As we have seen in the past, Nevada Gold generally does a great job of improving operations; just look at what they have managed to do with everything they have bought. I have no reason to believe that this acquisition will be any different. When a place is presently generating EBITDA margins of <5%, on a product offering that is generally pretty high margin, I am hopeful for there to be significant upside in operations...

All this said, the devil could lie in the details, which the company says it will disclose with their next 10Q. I anxiously await to read the filing. It will be the first one where we see operations for a full quarter of the Red Dragon.

Disclosure: I am long UWN. This is not advice of any kind. Always do a ton of your own research in regard to anything that I say, do, write, or so much as even think about.

When Syms Loses, It's Shareholders Win...

Below, we find out that Syms was denied an appeal that it requested in regard to a previous ruling over turning it's books over to it's largest independent shareholder. It seems that Andrew Sole at Esopus Creek has this crazy notion that where he needs to make sure that there is nothing funny going on with the company and that it is being run for all shareholders... After all, it isn't like Syms has historically been un friendly to shareholders.

Oh, wait a minute, Syms actually does have one of the worst reputations that I can imagine when it comes to the equal and fair treatment of shareholders (it's right up their with Itex and Northeastern Auto Holdings)... At the annual meeting, they took my cell phone from me!

Syms Denial Of Stay

Frankly, as a shareholder of the company, I am getting quite sick of Syms' management ignoring my, other shareholders, and the legal systems wishes for them to turn over their books. It is not only a waste of company resources (it isn't like they are drowning in cash or anything), but is also a waste of their efforts, as they should be focusing on unlocking value for shareholders. If the company would have pursued any strategy as intently as they have in not turning over their books, they might not of needed to sell off some valuable real estate and close 6 stores.

While I am guessing that Syms will continue doing all that they can to delay this decision, I will count this as another win for minority shareholders and corporate transparency.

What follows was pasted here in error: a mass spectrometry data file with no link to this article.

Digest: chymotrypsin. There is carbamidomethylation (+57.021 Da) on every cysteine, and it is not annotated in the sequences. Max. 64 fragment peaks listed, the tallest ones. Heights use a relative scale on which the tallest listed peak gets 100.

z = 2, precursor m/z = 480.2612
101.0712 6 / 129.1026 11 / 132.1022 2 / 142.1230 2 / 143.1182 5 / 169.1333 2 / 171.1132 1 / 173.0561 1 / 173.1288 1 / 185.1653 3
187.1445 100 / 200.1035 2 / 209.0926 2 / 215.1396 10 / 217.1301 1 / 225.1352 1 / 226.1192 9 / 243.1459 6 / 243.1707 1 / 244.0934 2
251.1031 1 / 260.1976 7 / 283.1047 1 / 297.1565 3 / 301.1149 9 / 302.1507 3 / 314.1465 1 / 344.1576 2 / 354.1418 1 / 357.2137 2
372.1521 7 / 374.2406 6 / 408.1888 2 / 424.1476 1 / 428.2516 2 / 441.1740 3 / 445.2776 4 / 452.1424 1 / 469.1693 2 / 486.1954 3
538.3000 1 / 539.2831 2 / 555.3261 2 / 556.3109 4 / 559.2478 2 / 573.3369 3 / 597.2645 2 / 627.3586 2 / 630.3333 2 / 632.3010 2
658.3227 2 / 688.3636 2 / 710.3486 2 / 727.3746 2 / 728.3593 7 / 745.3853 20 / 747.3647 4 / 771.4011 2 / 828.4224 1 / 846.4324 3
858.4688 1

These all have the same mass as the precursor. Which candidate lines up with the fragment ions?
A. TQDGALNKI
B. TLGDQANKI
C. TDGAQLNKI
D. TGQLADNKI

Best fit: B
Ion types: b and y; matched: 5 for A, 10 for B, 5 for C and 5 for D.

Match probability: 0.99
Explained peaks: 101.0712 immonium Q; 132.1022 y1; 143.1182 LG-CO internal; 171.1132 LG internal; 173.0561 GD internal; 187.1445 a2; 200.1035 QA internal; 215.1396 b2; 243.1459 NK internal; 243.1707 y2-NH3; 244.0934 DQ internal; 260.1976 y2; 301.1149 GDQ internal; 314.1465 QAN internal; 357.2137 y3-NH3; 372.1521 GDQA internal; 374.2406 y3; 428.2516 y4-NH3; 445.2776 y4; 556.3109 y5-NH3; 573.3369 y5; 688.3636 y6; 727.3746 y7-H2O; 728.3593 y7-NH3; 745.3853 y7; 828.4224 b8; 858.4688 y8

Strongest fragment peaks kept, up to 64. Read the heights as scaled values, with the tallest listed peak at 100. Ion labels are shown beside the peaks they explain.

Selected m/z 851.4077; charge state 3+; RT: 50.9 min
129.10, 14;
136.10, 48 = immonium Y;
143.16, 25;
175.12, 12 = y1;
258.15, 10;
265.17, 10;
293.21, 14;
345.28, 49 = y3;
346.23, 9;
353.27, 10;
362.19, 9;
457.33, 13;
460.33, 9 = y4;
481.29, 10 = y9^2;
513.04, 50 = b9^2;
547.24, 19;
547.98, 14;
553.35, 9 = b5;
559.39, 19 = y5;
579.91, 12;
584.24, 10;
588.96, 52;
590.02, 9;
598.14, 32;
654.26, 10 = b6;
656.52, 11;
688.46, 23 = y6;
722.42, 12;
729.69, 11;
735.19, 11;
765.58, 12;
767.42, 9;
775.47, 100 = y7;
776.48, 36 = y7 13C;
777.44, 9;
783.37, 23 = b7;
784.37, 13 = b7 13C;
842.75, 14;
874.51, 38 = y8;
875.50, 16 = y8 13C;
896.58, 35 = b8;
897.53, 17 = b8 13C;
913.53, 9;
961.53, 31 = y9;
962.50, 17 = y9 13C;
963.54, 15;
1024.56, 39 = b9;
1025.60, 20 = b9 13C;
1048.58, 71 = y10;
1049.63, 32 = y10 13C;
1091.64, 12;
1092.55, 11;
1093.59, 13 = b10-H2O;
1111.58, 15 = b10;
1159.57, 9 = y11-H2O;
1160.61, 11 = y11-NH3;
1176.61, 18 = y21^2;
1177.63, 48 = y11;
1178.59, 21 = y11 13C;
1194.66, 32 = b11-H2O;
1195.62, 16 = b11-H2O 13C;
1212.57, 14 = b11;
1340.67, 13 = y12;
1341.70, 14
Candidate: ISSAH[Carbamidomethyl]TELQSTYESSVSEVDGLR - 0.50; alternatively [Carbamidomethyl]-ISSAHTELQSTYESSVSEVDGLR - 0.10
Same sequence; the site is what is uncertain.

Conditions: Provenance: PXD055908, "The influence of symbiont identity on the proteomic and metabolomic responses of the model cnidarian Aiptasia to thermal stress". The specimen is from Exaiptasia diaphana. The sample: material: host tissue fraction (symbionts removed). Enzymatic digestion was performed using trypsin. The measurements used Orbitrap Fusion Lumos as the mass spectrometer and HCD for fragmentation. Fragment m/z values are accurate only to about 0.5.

Disclosure: Long Syms. This is not advice of any kind. Always do a ton of your own research in regard to anything that I say, do, write, or so much as even think about.

Tuesday, October 18, 2011

Syms Store Closings.

Here is something that doesn't come as a surprise: Syms has made the decision to close 4 of it's Filene's stores. This has been something that I have been expecting, especially when looking at how the company's leases are expiring (from the 10K) and their mounting losses.

This will likely impair earnings, but, should be largely a non-cash charge... Anybody remember the "bargain purchase gain" that helped to make them profitable? Well, I am guessing that this will in part come out of that, and a decent bit from intangibles...

The inventory being liquidated should help out the cash position a bit, which, if the most recent quarterly is any indication of, will be nice, since the company doesn't have any individual assets left for sale... Rather, the whole of the company is supposedly for sale.

It is a crying shame that the company has gotten to this point... There are a plethora of ways in which to unlock value... Most of which, involve the company ceasing to operate as we presently know them.

EDIT: Add another 2 stores to that figure...

Disclosure: Long Syms. This is not advice of any kind. Always do a ton of your own research in regard to anything that I say, do, write, or so much as even think about.

Wednesday, October 12, 2011

Shit My Dad Says.

OK, so, it isn't really Shit that MY Dad says, but, there is a great site, called "Shit My Dad Says." Basically, it is just this guy who writes all the hilarious shit that his dad says. And believe me, it's great... I would liken him to a less wealthy Charlie Munger who is more straight forward (who would have ever thought that?).

For example, the most recent thing that he posted was this:

"There won't be humans in 500 years. Enough people choke themselves when they jerk off we gave it a name. We ain't a species made to last."


Here is another one:
"You don't have to be good to succeed. You just gotta be the least shitty option. Example: We're eating at The Olive Garden."

...WOW...

Anybody that is that bold certainly deserves my respect. Well, maybe not my respect, but, they deserve something. Anyway, as it had been a while since I read the site and I wanted a break from other stuff, I figured I would read some older posts...

I was going through some older posts and came across one from the most recent Father's Day. I encourage you to read the whole thing (I'd post a snip of it for you, but, the formatting is really weird, and frankly, I don't feel like taking the time to fix it)... It's just a few pages and takes about 2 minutes to read.